How “forgotten” are your deleted internet posts anyway?
That question has come under renewed scrutiny this week thanks to a new lawsuit filed by a fired Meta employee who claims the company set up a “protocol” to pull up certain users’ deleted posts and hand them over to law enforcement. If the former employee’s claims ring true, the practice could call into question Meta’s previous communications about how it accesses certain user data. Going even further, the lawsuit alleges the tool may even violate certain U.S. and EU privacy laws.
Brennan Lawson, the former Meta employee and U.S. Air Force veteran, claims he was hired as a Senior Risk & Response Escalations Specialist in Community Operation on Facebook’s Escalation team back in 2018. According to the complaint obtained by Gizmodo, Lawson said his role regularly saw him view onslaughts of “wildly horrific content,” including beheadings and child rape. His job, similar to that of Meta’s army of underpaid and overworked content moderators, broadly involved determining whether certain posts should be removed.
During an Escalation team meeting in 2018, the suit claims a Facebook manager briefed Lawson on a new tool which, “allowed them to circumvent Facebook’s normal privacy protocols in order to access user-deleted data.” The tool, which the suit described as “back-end protocol” would allegedly let Lawson and his team retrieve deleted data in Meta’s Messenger app, data which was otherwise inaccessible.
That alleged protocol supposedly went live around November 2018 and could be used to access Messenger history for a wide range of users, including children using the Messenger Kids app.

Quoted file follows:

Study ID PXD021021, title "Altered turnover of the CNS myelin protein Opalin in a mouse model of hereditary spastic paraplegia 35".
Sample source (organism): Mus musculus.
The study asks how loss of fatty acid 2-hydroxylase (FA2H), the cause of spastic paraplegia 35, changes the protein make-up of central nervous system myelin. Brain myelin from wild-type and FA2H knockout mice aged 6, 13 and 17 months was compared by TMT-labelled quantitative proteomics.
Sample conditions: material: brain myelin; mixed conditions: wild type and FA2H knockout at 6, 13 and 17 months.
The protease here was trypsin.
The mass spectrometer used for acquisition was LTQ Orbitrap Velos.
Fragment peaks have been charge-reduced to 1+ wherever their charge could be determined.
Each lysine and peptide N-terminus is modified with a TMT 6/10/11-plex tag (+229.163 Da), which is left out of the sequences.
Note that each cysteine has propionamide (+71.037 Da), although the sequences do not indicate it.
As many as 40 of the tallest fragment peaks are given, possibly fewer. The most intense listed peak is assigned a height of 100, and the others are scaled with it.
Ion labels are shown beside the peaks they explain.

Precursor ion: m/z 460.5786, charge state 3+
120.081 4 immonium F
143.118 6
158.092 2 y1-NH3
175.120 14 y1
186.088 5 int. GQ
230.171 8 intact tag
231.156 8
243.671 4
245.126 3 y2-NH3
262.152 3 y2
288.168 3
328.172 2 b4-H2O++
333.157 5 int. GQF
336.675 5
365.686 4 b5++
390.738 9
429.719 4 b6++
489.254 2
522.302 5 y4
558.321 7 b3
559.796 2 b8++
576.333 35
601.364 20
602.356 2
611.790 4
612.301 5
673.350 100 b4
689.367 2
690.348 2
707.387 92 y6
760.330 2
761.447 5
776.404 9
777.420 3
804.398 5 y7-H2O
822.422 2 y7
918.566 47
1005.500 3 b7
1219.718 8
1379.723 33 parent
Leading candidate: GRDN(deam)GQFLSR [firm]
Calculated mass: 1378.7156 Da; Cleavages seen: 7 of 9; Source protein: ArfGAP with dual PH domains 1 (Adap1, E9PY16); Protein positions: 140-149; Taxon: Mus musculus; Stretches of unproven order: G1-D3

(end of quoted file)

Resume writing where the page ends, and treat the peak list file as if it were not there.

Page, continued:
Gizmodo could not independently confirm the claims made in the suit. Meta meanwhile didn’t respond to Gizmodo’s series of questions regarding the alleged protocol and lawsuit but did provide this statement.
“These claims are without merit and we will defend ourselves against them vigorously,” a Meta spokesperson said. Lawson’s attorney did not immediately respond to our request for comment.
The described tools were allegedly created as a type of loophole to access data from Messenger without using Meta’s standard back-end, which the suit claims would normally be prevented from accessing the deleted material. In practice, operators like Lawson would often use the tool to fulfill law enforcement requests. According to the suit, law enforcement officials would submit questions about a supposed suspect, which could include requests for information on who the potential suspect was messaging, when certain messages were sent, and in some cases, even what the messages contained.
“The tool was designed to be a workaround to avoid these rules,” the suit alleges. “In sum, Facebook could now access data that users intended to be permanently destroyed—such as user’s entire history of what were thought to private and deleted messages.”
Lawson allegedly spoke up during one of his team’s meetings and questioned the legality of the tool. In his mind, the description of the tool appeared to violate a 2012 Federal Trade Commission order prohibiting Facebook from misrepresenting the way it handles user data, as well as the European Union’s “Right to be Forgotten” provision within the General Data Protection Regulation. Though the Right to be Forgotten does ensure users can request to delete data, it has explicitly exemption for work being carried out by law enforcement “in the public interest.”
Regardless, Lawson claims he was fired not long after raising his concerns. Officially, Meta fired Lawson for alleged improper use of one of the company’s user admin tools. Lawson obviously disagrees and believes he was fired in retaliation for acting like a whistleblower. Now, the Air Force veteran seeks over $3 million in compensation plus punitive damages.
You can view the lawsuit in its entirety here: